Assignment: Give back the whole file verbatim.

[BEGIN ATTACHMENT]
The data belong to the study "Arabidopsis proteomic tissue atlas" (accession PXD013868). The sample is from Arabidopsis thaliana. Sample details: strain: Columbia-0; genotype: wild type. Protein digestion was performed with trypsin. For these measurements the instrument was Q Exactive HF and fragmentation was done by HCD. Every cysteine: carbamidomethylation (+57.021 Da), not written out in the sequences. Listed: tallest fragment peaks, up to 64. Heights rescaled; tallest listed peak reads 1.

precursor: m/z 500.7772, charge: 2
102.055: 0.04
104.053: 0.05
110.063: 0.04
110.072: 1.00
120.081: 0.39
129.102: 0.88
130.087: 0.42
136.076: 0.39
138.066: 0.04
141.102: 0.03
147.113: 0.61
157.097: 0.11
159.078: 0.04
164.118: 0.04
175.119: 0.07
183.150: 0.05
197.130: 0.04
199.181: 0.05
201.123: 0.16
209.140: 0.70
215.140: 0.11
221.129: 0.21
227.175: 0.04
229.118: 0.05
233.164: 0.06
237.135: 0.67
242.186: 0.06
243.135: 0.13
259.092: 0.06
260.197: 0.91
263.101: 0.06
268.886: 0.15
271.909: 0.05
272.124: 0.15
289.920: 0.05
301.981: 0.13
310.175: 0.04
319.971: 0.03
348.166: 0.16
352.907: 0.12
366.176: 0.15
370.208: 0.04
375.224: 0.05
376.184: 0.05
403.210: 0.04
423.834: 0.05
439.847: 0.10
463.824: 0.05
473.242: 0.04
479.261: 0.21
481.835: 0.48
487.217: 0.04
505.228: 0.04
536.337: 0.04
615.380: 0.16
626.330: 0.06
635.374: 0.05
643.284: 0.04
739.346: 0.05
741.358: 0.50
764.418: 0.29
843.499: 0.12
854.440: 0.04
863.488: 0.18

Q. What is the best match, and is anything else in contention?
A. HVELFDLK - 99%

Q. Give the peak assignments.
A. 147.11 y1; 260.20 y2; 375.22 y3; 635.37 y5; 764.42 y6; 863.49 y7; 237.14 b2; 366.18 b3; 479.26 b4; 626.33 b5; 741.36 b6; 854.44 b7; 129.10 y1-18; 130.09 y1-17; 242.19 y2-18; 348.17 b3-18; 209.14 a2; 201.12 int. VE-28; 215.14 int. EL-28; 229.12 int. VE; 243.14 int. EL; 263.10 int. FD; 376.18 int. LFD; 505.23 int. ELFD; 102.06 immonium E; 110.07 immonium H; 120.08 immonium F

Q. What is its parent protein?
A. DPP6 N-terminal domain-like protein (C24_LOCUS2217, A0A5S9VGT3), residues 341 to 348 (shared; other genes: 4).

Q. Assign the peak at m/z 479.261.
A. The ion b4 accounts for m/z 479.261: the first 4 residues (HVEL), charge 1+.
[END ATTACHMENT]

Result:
The data belong to the study "Arabidopsis proteomic tissue atlas" (accession PXD013868). The sample is from Arabidopsis thaliana. Sample details: strain: Columbia-0; genotype: wild type. Protein digestion was performed with trypsin. For these measurements the instrument was Q Exactive HF and fragmentation was done by HCD. Every cysteine: carbamidomethylation (+57.021 Da), not written out in the sequences. Listed: tallest fragment peaks, up to 64. Heights rescaled; tallest listed peak reads 1.

precursor: m/z 500.7772, charge: 2
102.055: 0.04
104.053: 0.05
110.063: 0.04
110.072: 1.00
120.081: 0.39
129.102: 0.88
130.087: 0.42
136.076: 0.39
138.066: 0.04
141.102: 0.03
147.113: 0.61
157.097: 0.11
159.078: 0.04
164.118: 0.04
175.119: 0.07
183.150: 0.05
197.130: 0.04
199.181: 0.05
201.123: 0.16
209.140: 0.70
215.140: 0.11
221.129: 0.21
227.175: 0.04
229.118: 0.05
233.164: 0.06
237.135: 0.67
242.186: 0.06
243.135: 0.13
259.092: 0.06
260.197: 0.91
263.101: 0.06
268.886: 0.15
271.909: 0.05
272.124: 0.15
289.920: 0.05
301.981: 0.13
310.175: 0.04
319.971: 0.03
348.166: 0.16
352.907: 0.12
366.176: 0.15
370.208: 0.04
375.224: 0.05
376.184: 0.05
403.210: 0.04
423.834: 0.05
439.847: 0.10
463.824: 0.05
473.242: 0.04
479.261: 0.21
481.835: 0.48
487.217: 0.04
505.228: 0.04
536.337: 0.04
615.380: 0.16
626.330: 0.06
635.374: 0.05
643.284: 0.04
739.346: 0.05
741.358: 0.50
764.418: 0.29
843.499: 0.12
854.440: 0.04
863.488: 0.18

Q. What is the best match, and is anything else in contention?
A. HVELFDLK - 99%

Q. Give the peak assignments.
A. 147.11 y1; 260.20 y2; 375.22 y3; 635.37 y5; 764.42 y6; 863.49 y7; 237.14 b2; 366.18 b3; 479.26 b4; 626.33 b5; 741.36 b6; 854.44 b7; 129.10 y1-18; 130.09 y1-17; 242.19 y2-18; 348.17 b3-18; 209.14 a2; 201.12 int. VE-28; 215.14 int. EL-28; 229.12 int. VE; 243.14 int. EL; 263.10 int. FD; 376.18 int. LFD; 505.23 int. ELFD; 102.06 immonium E; 110.07 immonium H; 120.08 immonium F

Q. What is its parent protein?
A. DPP6 N-terminal domain-like protein (C24_LOCUS2217, A0A5S9VGT3), residues 341 to 348 (shared; other genes: 4).

Q. Assign the peak at m/z 479.261.
A. The ion b4 accounts for m/z 479.261: the first 4 residues (HVEL), charge 1+.